By Michael Kinney
NEW ORLEANS – For close to a decade the SEC has seemingly ruled college football. With Alabama leading the charge, the conference has perched itself on top of the mountain and dared any team to knock them off.
And for the most part, no one has accepted the challenge. That is except Oklahoma. Whether it’s on the field or in the media, the Sooners have refused to concede any ground on the topic.
The seventh-ranked Sooners added more ammunition to their fight Monday night after rolling over Auburn 35-19 in the Sugar Bowl. The Tigers became just the latest SEC pelt Oklahoma has pinned to its wall as they end the season with a 10-game win streak.
“Football is football at the end of the day,” OU’s Jordan Evans said. “I don’t think anybody cares what conference you’re in. As long as you guys line up and play the way you’re supposed to play, the better team is always going to win. Tonight, I feel like it was us, and that’s why we came out on top.”
In his time at Oklahoma (11-2), Evans has beaten Alabama, Tennessee (twice) and now Auburn (8-5). Two of those victories came in the Sugar Bowl.
“ Maybe just bury that narrative,” OU coach Bob Stoops said about SEC dominance.
However, when the game began, that narrative looked like it might play itself out.
Auburn set the tone from the opening possession. They rammed the ball down the Sooners throat and they could do nothing about it.
The Tigers drove the ball 75 yards in 14 plays. It took them almost six minutes to reach the endzone and a take a 7-0 lead.
“Didn’t come easy to them, but they scored,” Stoops said.
It took until the second quarter for Oklahoma to finally offer a response. After quarterback Baker Mayfield was almost sacked in the endzone, the Sooners scored on a 14 play, 90 yard drive.
The drive include big runs by Joe Mixon and a reverse throw back pass on a crucial third down. They also had to overcome several penalties.
That was not the case on the Sooners next possession. The OU offense was now in rhythm and they carved up the Auburn defense.
On one play, Mayfield was under pressure, rolled to his right and tossed a pass to Westbrook over the outstretched hands of a defender. The very next play, Mixon took the hand-off, danced in the hole before plunging his way into the endzone to give OU a 14-10 advantage.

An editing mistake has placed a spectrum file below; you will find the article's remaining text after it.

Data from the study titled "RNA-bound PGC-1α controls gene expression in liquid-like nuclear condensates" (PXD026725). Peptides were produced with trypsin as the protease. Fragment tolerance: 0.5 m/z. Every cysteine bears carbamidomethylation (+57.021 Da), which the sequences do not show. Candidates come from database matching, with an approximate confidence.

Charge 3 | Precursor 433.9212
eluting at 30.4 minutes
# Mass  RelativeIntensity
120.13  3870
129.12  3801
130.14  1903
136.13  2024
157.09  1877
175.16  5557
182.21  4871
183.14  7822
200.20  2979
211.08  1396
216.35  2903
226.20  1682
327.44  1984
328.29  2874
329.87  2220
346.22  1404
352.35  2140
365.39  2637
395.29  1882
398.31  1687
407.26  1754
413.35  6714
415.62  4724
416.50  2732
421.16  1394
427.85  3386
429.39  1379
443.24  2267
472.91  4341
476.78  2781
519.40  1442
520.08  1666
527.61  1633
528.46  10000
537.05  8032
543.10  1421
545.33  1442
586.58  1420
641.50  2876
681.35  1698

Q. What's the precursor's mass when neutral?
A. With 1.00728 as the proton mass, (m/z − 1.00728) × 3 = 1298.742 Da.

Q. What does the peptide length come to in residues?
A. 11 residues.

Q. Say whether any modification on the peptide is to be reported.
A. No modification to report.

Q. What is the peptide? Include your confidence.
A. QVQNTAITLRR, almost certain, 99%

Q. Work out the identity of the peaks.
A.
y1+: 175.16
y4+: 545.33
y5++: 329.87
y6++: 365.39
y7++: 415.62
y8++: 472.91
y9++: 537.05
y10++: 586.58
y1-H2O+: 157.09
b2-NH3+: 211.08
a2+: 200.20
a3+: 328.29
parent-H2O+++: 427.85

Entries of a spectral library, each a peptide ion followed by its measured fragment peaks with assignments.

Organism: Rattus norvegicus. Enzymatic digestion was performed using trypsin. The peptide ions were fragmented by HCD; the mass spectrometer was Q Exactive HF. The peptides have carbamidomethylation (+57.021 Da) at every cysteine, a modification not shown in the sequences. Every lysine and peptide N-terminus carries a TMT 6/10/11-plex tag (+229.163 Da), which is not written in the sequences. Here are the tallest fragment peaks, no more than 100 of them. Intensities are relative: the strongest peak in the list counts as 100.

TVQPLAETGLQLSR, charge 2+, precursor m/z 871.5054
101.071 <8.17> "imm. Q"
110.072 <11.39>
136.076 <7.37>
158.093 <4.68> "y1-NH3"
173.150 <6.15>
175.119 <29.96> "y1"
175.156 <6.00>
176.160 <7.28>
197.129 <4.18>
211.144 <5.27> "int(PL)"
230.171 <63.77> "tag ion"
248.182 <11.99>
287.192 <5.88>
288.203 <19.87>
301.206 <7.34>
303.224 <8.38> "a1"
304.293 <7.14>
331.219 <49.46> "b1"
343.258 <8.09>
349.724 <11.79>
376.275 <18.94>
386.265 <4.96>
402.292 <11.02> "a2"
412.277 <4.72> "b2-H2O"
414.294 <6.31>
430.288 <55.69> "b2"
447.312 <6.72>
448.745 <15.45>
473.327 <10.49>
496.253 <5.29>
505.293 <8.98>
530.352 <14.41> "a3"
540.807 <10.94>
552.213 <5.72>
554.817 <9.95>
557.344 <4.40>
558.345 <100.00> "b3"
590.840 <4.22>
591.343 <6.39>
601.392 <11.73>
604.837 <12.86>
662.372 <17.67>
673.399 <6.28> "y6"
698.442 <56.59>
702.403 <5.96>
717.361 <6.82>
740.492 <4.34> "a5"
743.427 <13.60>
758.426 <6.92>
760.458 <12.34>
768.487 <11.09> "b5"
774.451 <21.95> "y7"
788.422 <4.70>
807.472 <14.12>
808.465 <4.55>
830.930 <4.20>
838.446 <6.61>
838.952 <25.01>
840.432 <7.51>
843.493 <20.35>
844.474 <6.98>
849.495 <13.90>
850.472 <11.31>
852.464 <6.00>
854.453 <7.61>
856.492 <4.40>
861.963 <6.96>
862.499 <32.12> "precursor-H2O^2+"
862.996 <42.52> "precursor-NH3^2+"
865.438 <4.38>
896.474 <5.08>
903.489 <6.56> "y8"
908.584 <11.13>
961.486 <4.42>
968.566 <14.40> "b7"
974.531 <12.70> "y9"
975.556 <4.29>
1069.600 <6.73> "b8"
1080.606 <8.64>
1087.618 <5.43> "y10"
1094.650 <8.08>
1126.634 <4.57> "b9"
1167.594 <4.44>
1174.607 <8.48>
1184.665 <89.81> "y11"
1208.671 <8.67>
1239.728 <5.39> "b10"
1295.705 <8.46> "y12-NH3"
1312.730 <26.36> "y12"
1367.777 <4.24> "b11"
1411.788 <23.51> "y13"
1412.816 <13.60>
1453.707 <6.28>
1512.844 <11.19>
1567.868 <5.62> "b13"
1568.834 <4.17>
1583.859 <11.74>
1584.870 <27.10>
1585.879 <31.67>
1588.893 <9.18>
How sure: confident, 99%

It took the Sooners just over two minutes to score on the opening possession of the second half. After Mayfield connected with Mark Andrews on a flea flicker, he tossed a short TD pass to Westbrook.
Another Mixon touchdown gave Oklahoma a 28-13 lead heading into the fourth quarter.
“We ran a lot of motions. Normally throughout the year we had a bunch of two-back motions, where we motion one of the guys out of the backfield,” Mayfield said. “And we saw some stuff on film that we liked where other teams, throughout the year, had some success rushing receivers. And try to create some confusion, and that’s what it does. And that’s part of our offense. We had a lot of motions, a lot of shifts, stuff like that. And for that reason, we just translated it to the receivers this time.”
After the Tigers bulldozed the Sooners on the opening drive of the game, it was Oklahoma defense who took over the contest. Auburn’s vaunted run game was shut down.
“I feel like we showed a lot,” said Evans, after his final game with OU. “Hopefully people won’t look at one game and judge us. But what more can you ask for when you get criticize all year for your defense and you come out and put on a performance. I’m just happy that’s how it ended for me.”
Mayfield was named the games MVP after throwing for 296 yards and two touchdowns. But the best player on the field was Mixon. He accounted for 177 total yards and two scores.
Yet, it was Samaje Perine who left the game as Oklahoma’s all time leading rusher with 4,122 yards in just three years.
“I had no idea [that this would happen]. I came in with an open mind and things fell into place, and here we are,” Perine said. “It’s a great accomplishment. Right now I’m just happy we got the win, and I’m going to celebrate with my team.”
Mayfield seemed to be more happy for Perine than he was for himself.
“So the record means a lot,” Mayfield. “So when you drive down the field and kind of doing the math in my head. And he finally made that last long run, and it was just enough. And I went and hugged him. It meant a lot. Like Coach Stoops said when he talked about division of running backs that come through OU, he will never talk about it, but it’s pretty special. And just to be out there on the field with him, it’s pretty special to me.”
Story first appeared in The Yukon Review